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North Sea heli ditching: Oct 2012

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North Sea heli ditching: Oct 2012

Old 24th Nov 2012, 17:18
  #561 (permalink)  
 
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Yes. Right on! I vote for a new shaft without any weld, except that it would take years to certify.
Except that the 332l has been flying with a welded shaft for over thirty years.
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Old 24th Nov 2012, 18:51
  #562 (permalink)  
 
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Of course. However in the 332L and L2, it was subjected to lower torque and consequent bending/flexing/vibrations?/whatever other manifestations of stress might exist.

The EC225 seems to have reached the limiting threshold for welding in this application.

(Edited to add this genius idea.) How about thickening and extending vertically the wall of the lower shaft, at the top where it meets the upper shaft, cutting a screw thread into both shaft sections with suitable radii to minimise stress risers and screwing the shaft sections together?

I think I'll apply to be a consultant for Eurocopter. All I'll ask is Euro 250k per annum and little perks, like a comfortable pension.

Last edited by Colibri49; 24th Nov 2012 at 19:07.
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Old 24th Nov 2012, 20:00
  #563 (permalink)  
 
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Long bolting could be worth a look but screw threads on the component mess up alignment and are not useful with gearing.

Last edited by jimf671; 24th Nov 2012 at 20:02.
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Old 24th Nov 2012, 20:10
  #564 (permalink)  
 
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However, it is funny how the welded shaft was fine for the first 120 or so EC225 aircraft and 75,000 hrs just in the Bristow fleet.

Last edited by HeliComparator; 24th Nov 2012 at 20:11.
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Old 24th Nov 2012, 20:41
  #565 (permalink)  
 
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However, if I was a gambling man I would put money on the next accident NOT being related to a Super Puma family gearbox issue. By the time we resume flying it will surely have had more scrutiny than just about anything else! Something unrelated will come out of the woodwork on that or another type.
HC,

I think you are a brave man to make such assertions. Maybe, just maybe all the Super Puma MGB issues are the symptoms of a more fundamental sickness. If so the regulatory/investigative diagnosis must be absolutely thorough. Otherwise EC will be reaching for the first aid kit when only major surgery will cure this malady. I desperately hope your feelings are based on hard fact not blind faith.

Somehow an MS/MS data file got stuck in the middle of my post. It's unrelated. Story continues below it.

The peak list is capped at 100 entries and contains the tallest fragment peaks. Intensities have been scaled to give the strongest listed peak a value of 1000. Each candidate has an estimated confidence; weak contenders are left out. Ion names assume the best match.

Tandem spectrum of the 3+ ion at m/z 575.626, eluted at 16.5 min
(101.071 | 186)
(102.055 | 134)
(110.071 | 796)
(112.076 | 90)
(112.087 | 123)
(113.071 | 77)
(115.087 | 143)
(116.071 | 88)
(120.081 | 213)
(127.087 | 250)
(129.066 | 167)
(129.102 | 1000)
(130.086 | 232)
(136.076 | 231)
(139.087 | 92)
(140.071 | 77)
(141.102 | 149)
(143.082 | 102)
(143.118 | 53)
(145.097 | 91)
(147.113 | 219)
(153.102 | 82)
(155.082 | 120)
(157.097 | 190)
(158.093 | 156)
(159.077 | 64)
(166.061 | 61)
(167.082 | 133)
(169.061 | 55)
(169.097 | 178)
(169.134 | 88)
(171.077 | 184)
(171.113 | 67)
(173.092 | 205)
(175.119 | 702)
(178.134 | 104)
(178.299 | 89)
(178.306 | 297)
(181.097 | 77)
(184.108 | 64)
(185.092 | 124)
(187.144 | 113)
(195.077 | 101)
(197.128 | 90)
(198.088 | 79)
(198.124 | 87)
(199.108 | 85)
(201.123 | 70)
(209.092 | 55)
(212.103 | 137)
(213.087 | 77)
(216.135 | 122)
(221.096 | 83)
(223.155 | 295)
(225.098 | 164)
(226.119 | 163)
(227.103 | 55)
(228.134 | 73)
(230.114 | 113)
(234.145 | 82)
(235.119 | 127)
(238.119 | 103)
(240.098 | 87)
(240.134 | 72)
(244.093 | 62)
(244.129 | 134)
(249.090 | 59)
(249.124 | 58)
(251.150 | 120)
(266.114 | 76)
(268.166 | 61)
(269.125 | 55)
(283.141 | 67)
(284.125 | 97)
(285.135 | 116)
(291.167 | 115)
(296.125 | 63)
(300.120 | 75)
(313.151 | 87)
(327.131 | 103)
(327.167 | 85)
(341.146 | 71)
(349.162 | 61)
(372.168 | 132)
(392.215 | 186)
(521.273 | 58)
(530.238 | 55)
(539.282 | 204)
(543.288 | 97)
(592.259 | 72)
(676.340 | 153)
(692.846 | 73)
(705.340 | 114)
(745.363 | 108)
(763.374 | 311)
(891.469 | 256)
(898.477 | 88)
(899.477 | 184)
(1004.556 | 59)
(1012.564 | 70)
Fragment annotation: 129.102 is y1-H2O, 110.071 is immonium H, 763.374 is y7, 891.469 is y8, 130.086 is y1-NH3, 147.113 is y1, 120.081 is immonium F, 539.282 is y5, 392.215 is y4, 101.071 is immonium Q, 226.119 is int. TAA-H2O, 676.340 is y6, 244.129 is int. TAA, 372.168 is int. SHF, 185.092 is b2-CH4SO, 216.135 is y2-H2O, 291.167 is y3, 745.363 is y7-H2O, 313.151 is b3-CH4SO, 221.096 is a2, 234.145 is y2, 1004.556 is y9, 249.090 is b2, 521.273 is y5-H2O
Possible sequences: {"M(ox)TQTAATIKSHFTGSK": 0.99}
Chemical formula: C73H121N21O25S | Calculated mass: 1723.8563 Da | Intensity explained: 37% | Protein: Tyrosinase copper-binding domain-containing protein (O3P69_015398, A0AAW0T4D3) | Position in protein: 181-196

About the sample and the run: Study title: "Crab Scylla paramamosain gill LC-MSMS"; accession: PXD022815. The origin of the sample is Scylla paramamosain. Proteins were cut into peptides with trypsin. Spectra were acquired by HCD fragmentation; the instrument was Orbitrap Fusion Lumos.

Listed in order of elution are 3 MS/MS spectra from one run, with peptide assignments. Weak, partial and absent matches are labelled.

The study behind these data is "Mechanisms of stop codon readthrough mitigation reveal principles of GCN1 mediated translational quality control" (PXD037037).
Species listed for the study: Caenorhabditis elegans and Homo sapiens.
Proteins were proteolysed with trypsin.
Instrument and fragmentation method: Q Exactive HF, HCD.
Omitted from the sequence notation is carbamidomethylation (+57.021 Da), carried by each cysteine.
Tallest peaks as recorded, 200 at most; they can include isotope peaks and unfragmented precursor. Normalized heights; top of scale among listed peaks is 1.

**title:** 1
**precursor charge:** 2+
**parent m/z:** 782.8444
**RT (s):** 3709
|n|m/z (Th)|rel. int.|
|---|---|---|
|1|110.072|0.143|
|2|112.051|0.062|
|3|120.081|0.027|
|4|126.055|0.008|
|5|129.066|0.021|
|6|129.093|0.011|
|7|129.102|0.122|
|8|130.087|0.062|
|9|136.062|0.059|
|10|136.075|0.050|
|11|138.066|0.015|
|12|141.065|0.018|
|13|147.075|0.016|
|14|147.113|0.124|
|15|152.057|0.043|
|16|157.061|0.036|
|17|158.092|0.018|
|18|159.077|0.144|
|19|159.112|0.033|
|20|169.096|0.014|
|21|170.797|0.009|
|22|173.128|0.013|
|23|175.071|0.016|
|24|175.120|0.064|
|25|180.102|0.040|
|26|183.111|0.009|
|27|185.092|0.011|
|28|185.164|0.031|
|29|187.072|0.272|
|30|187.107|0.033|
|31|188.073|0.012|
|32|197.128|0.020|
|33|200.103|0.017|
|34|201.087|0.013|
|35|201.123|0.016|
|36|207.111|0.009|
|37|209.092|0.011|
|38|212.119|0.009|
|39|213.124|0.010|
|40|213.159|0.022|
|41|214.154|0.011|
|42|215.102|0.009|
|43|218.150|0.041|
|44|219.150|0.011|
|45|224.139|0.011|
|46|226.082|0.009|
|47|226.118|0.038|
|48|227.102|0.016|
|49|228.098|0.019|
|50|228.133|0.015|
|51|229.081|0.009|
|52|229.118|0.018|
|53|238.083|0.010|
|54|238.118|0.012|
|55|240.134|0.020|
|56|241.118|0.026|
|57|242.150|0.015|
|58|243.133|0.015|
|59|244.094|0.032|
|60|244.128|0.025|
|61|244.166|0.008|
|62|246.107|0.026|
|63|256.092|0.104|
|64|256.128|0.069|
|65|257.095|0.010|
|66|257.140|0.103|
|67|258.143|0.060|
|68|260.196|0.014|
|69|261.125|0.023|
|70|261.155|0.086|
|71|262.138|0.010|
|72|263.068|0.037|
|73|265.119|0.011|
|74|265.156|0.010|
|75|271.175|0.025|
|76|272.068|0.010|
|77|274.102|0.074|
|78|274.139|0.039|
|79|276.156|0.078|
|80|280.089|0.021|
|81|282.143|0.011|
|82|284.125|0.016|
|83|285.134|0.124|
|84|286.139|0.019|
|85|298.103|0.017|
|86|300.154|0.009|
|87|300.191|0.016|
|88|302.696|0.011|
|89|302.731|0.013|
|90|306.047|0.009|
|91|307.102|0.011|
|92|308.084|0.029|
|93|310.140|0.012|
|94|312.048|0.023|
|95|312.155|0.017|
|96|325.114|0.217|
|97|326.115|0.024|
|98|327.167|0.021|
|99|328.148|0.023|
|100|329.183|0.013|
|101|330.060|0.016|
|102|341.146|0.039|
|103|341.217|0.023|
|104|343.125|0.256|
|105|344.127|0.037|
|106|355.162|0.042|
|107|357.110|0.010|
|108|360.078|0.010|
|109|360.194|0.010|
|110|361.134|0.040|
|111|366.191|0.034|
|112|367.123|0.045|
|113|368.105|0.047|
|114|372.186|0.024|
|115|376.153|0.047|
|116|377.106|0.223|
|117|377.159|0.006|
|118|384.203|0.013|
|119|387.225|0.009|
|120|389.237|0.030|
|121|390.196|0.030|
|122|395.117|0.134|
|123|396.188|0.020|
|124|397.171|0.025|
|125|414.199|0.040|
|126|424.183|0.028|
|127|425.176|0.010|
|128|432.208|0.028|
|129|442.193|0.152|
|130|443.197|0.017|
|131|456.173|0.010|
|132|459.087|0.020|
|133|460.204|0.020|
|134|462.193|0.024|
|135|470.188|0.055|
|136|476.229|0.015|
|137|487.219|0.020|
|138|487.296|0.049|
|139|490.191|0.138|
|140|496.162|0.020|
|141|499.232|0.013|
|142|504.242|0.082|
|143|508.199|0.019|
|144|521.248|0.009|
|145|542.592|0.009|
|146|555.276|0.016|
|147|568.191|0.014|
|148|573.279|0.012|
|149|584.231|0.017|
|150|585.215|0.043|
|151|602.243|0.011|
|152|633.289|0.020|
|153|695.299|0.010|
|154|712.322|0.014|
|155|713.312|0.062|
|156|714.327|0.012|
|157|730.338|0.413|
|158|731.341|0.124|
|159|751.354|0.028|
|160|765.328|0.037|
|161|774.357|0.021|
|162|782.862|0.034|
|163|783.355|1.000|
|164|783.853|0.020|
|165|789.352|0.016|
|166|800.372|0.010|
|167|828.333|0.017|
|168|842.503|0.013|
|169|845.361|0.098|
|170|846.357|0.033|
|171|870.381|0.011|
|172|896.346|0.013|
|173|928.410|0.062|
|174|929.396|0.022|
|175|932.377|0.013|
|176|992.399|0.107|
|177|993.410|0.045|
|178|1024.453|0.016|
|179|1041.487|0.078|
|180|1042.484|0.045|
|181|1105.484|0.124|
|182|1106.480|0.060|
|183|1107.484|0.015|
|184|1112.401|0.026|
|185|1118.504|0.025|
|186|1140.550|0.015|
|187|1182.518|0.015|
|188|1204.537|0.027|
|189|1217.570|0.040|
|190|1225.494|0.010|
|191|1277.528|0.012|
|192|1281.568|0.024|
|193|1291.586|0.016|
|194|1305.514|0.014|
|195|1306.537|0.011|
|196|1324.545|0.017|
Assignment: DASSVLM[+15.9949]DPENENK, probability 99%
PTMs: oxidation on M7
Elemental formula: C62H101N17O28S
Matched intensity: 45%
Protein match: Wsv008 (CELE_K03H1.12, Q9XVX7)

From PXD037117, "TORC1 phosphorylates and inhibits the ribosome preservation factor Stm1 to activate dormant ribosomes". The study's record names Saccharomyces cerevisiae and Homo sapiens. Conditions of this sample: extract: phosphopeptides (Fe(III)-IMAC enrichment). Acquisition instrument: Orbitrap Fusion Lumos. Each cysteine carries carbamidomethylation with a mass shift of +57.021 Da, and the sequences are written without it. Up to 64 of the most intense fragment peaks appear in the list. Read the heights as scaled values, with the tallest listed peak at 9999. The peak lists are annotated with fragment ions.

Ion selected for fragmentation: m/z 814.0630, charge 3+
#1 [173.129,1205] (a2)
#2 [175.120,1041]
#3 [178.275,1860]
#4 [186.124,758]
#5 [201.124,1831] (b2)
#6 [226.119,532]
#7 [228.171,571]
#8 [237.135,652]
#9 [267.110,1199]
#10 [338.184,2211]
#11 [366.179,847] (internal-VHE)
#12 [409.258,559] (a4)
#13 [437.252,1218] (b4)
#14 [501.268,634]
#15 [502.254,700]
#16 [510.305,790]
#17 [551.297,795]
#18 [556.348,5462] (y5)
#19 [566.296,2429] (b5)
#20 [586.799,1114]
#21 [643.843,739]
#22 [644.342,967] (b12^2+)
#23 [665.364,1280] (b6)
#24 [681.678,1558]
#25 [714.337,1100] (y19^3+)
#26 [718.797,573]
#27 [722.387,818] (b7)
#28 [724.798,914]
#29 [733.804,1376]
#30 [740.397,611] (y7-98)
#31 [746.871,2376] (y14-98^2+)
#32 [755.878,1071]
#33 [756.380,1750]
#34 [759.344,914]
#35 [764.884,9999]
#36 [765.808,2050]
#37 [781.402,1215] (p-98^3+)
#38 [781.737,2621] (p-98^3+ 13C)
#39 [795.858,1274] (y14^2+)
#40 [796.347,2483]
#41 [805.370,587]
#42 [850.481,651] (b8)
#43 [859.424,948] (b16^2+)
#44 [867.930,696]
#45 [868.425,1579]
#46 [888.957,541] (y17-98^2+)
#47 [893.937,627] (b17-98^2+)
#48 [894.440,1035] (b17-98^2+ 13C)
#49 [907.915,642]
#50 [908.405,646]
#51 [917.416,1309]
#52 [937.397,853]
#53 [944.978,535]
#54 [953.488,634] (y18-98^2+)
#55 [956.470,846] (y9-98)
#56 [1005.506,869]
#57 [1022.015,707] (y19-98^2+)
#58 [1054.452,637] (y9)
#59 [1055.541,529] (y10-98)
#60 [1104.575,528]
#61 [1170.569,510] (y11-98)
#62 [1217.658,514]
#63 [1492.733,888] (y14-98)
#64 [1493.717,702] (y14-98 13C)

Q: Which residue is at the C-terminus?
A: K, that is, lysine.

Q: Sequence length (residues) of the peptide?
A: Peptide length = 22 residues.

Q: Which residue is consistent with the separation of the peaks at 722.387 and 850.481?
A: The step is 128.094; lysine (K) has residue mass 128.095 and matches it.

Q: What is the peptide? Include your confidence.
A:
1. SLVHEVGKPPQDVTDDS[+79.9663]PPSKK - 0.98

Colibri,

The day they let a pilot design a helicopter gear box is the day I stop sitting in one. Screw threads are for bottle tops, not holding shafts together.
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Old 24th Nov 2012, 20:51
  #566 (permalink)  
 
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Yes thats a puzzle... apart from the change in the countersinking of the hole -maybe they changed supplier ?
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Old 24th Nov 2012, 21:00
  #567 (permalink)  
 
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Screw threads

Droopystop, quote " Screw threads are for bottle tops, not holding shafts together".

Or rotor heads?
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Old 24th Nov 2012, 21:07
  #568 (permalink)  
 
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FERetd,

How many heads are screwed directly onto the shaft, ie the axis of the screw thread coincides with the drive shaft axis and the torque is transmitted throught the threads?

Last edited by Droopystop; 24th Nov 2012 at 21:08.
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Old 24th Nov 2012, 21:28
  #569 (permalink)  
 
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Droopystop, maybe they are all a symptom of fundamental sickness. Maybe the gearbox internals are made of cheese, just like the moon? Maybe a mouse got inside to eat the cheese?